If the Flat mode test is not useful, then you need to start gathering data for systematic analyses.  Useful data typically includes:

  • Parallel scaling for each code using 1 thread per core, 2 threads per core, 3 threads per core, 4 threads per core.
  • Whole-program performance counter measurements where available.
    • VTune is the easiest way to get these analyses, but "perf stat" may be available.
    • Repeat these for each core and thread count on each platform & compare the scaling.
  • Sampling-based runtime profile comparisons.
    • Historically this has been done with "gprof", but VTune provides a much more integrated approach.
    • For OpenMP codes, it is important to monitor OpenMP overheads (that typically indicate load imbalance).
  • Sampling-based performance-counter profile comparisons.
    • VTune is the preferred approach here.

 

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James_C_Intel2
Employee
142 Views

I am still concerned that the "we've tested many different OMP_NUM_THREAD configurations" may not have achieved what you need to.

In particular you very likely need to be using KMP_HW_SUBSET instead of, or as well as, OMP_NUM_THREADS. (Documentation of KMP_HW_SUBSET [complete with calling it KMP_HW_SUBSETS throughout :-(] is at https://software.intel.com/en-us/node/694293) ;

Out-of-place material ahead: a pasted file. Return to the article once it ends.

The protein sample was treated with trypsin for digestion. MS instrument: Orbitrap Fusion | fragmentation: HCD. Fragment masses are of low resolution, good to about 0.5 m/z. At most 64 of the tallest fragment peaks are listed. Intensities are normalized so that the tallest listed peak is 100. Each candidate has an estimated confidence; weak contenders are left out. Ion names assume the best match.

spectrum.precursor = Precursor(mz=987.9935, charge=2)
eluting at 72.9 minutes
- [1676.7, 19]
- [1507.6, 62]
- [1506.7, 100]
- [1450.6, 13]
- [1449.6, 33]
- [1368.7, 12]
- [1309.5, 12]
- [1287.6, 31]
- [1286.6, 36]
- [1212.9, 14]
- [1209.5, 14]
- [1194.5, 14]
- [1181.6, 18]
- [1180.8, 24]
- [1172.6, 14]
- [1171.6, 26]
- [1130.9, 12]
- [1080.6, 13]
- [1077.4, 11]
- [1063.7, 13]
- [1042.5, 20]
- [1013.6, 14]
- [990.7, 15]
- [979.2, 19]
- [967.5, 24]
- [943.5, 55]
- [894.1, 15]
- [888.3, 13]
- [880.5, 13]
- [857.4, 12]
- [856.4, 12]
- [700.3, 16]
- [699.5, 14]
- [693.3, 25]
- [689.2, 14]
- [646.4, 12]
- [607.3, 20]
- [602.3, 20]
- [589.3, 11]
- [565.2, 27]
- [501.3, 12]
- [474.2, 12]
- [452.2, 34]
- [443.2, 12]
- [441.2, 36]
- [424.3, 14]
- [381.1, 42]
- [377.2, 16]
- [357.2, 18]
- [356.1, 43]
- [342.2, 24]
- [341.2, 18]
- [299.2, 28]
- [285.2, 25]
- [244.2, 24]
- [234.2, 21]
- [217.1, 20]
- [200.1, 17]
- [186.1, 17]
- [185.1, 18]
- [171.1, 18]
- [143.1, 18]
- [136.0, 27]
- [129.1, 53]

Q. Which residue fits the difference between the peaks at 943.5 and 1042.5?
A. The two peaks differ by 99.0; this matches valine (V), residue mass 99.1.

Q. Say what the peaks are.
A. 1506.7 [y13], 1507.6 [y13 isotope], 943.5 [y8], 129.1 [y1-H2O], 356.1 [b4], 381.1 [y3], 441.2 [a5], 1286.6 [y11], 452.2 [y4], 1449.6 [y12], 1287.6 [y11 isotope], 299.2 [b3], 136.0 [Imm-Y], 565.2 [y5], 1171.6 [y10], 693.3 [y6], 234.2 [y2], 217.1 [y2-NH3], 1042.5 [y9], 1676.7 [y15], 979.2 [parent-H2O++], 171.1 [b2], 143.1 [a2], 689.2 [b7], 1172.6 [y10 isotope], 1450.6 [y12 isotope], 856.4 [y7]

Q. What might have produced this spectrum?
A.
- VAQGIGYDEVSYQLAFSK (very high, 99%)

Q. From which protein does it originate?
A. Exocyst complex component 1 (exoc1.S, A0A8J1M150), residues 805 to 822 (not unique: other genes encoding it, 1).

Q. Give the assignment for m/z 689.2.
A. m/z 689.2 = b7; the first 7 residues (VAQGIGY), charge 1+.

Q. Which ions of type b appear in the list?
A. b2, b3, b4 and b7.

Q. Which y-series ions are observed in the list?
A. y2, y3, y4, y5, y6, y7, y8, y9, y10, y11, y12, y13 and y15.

Also, it may be worth checking out my rant on plotting scaling results :-)

Bear in mind that on KNC you needed two thread/core to achieve maximum issue rate, whereas on KNL that is no longer true, so running one or two threads/core rather than four is more likely to perform well on KNL, and also remember that the replicated entity is a tile of two cores sharing L2 cache, so locality can affect up to eight threads.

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James_C_Intel2
Employee
142 Views

For OpenMP codes, it is important to monitor OpenMP overheads (that typically indicate load imbalance).

VTune's (relatively new) OpenMP analyses now show these as load imbalance attribute them to parallel regions, and show you what performance you could achieve if you could fix the problem. https://software.intel.com/en-us/node/544172 should help.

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Eugene_G_
Beginner
142 Views

Thank you for the suggestions. I will go investigate and report back with my findings.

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Jan_Z_Intel
Employee
142 Views

Please also share the details of your system software (OS with exact kernel version and if Intel Xeon Phi Software Package is installed).